BlackBerry continues the introduction of its BlackBerry 10 platform with the Q10, a device that will look familiar to lovers of the Canadian firm’s older devices. In contrast to the full touchscreen Z10, the Q10 features a small display and physical QWERTY keypad – the kind of form factor that made BlackBerry famous all those years ago. Could the re-introduction of physical keys be a bold move on the part of the ailing company?
- Dual-core, 1.5GHz processor
- 3.1-inch Super AMOLED display
- 16GB internal storage
- 8 megapixel camera
- 1080p video recording
- 10.4mm thick
- 139g weight
- 2100mAh battery
- BlackBerry 10 OS
Design and Build
The Q10 isn’t a large handset by any means but neither is it particularly small. The physical keypad takes up a lot of space on the device and the overall size is considerably bigger than the 3.1-inch display measurement may have you thinking. BlackBerry has also paid little heed to those who claim that super-slim handsets are what consumers want; at 10.4mm thick the Q10 feels quite bulky, although its chunky shape and rounded edges mean that it sits very well in the hand.
That keypad consists of rounded keys that are easy to press accurately and, as physical keypads go, it’s one of the best we’ve used. However, we can’t help but feel that this is a step back in time; after all, when not being used for entering text, the keypad serves no other purpose. An onscreen equivalent would be able to slide away and leave more room for other things to be displayed in its place.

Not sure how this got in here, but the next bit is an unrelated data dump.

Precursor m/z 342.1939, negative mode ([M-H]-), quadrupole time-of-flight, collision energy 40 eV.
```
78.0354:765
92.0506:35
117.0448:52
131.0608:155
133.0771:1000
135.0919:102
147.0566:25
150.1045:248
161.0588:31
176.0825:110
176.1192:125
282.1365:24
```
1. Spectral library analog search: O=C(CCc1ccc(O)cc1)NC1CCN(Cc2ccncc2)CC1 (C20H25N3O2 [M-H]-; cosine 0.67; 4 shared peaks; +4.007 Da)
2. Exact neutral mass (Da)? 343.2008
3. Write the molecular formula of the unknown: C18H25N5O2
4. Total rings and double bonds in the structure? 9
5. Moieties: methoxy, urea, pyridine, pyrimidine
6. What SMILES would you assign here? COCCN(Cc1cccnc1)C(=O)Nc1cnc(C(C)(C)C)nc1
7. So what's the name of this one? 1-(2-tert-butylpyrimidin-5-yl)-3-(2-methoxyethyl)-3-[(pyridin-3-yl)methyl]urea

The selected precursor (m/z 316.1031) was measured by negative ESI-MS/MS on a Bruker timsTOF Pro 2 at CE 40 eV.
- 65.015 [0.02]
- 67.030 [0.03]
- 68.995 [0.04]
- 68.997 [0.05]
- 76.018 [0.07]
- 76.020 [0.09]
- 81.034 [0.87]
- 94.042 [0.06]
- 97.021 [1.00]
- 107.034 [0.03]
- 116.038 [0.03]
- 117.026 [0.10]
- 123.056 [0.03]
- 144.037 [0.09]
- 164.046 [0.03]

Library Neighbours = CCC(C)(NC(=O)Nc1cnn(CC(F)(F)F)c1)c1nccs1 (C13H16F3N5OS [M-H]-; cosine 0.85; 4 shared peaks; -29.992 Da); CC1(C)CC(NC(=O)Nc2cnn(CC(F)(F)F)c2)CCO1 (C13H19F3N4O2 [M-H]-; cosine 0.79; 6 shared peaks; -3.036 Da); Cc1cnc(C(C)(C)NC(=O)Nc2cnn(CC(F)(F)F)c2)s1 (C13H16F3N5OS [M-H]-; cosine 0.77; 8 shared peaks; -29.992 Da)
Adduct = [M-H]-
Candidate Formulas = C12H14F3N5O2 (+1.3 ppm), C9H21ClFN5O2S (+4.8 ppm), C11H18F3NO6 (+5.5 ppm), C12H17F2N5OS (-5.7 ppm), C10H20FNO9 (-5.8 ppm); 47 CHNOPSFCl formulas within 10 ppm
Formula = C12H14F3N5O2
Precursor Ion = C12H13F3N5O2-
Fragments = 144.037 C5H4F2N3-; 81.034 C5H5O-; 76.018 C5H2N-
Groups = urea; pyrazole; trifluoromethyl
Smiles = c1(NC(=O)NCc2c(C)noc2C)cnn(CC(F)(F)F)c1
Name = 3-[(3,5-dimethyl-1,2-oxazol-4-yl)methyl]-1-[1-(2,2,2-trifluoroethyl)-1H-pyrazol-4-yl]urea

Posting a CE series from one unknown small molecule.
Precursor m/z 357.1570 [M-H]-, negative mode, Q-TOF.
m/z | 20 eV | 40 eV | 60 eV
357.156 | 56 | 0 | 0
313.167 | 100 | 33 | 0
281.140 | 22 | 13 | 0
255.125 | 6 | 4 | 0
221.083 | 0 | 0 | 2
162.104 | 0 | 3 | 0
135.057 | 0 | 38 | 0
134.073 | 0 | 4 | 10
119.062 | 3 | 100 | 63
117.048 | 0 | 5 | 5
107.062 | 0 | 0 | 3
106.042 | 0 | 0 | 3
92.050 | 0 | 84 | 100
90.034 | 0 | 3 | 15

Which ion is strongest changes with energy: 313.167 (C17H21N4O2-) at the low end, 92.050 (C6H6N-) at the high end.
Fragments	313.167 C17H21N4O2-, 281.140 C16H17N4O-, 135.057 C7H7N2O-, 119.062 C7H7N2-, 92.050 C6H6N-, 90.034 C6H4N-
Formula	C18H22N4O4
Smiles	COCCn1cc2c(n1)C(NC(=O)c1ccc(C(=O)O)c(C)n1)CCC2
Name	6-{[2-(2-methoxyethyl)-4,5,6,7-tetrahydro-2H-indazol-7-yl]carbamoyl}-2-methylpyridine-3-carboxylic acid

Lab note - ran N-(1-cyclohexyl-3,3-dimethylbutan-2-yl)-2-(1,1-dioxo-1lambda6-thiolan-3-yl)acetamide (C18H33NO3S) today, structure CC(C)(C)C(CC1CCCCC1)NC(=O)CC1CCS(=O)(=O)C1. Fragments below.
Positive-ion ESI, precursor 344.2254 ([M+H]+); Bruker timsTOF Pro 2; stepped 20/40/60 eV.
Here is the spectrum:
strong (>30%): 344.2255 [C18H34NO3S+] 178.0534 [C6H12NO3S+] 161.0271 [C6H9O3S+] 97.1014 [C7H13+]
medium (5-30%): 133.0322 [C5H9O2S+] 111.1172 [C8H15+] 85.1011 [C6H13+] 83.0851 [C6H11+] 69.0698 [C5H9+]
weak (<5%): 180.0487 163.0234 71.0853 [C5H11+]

Designing a Q10 around the BlackBerry form factor employed in years gone by leaves the Q10 with a display which is far smaller than most recent smartphones. The 3.1-inch super AMOLED screen is not only small but has a strange, almost square aspect ratio that looks very different to the longer displays often seen on full touchscreen devices.
Websites in particular look squashed on the screen with text being all but impossible to read without zooming in. Other aspects of the handset’s UI fare better and messages are clear enough to read but the screen size leaves a claustrophobic feeling when using the Q10 that pervades pretty much all of its features and functions.
However, the screen is bright and has a ppi of 328 that ensures clarity. It’s not well suited to viewing photos or films but doesn’t place any restrictions on messaging and sending emails, functions on which BlackBerry made its name.
Under the Hood
Inside is a dual-core, 1.5GHz processor of the same speed as that seen in the recent BlackBerry Z10. The chip is more than capable of running the handset’s functions without any lag and the whole experience is smooth and fluid.
Internal memory stands at 16GB with a microSD card slot that supports up to 64GB, giving the Q10 an impressive amount of storage capacity. Also, the way in which BlackBerry 10 integrates cloud-storage services Box and Dropbox further increases the space that the device provides, allowing files stored online to be read, shared and transferred to the handset with incredible ease.
Small screens such as that seen on the Q10 are a bonus when it comes to battery life as they put far less of a strain on the handset’s power source. The display also discourages power-hungry functions such as streaming movies or playing games because its lack of size means it isn’t well suited to such tasks.
The pay-off of this is that the BlackBerry’s 2100mAh battery does a particularly good job of keeping the handset running, lasting more than a day of moderate use including messaging, browsing online and playing music.
Operating System and User Interface
The BlackBerry Q10 is the second handset to make use of the BlackBerry 10 platform following on from the launch of the full touchscreen Z10. The new OS employs an innovative interface based on swiping gestures and sees menus sliding out from the edges of the screen to lie over each other, creating a real feeling of multitasking.
There are some brilliant features included such as BlackBerry Hub, which acts as a home for all your communications, be they via email, text or social networks. Different sources can easily be switched between, with lists of messages sliding out across the display as they are selected.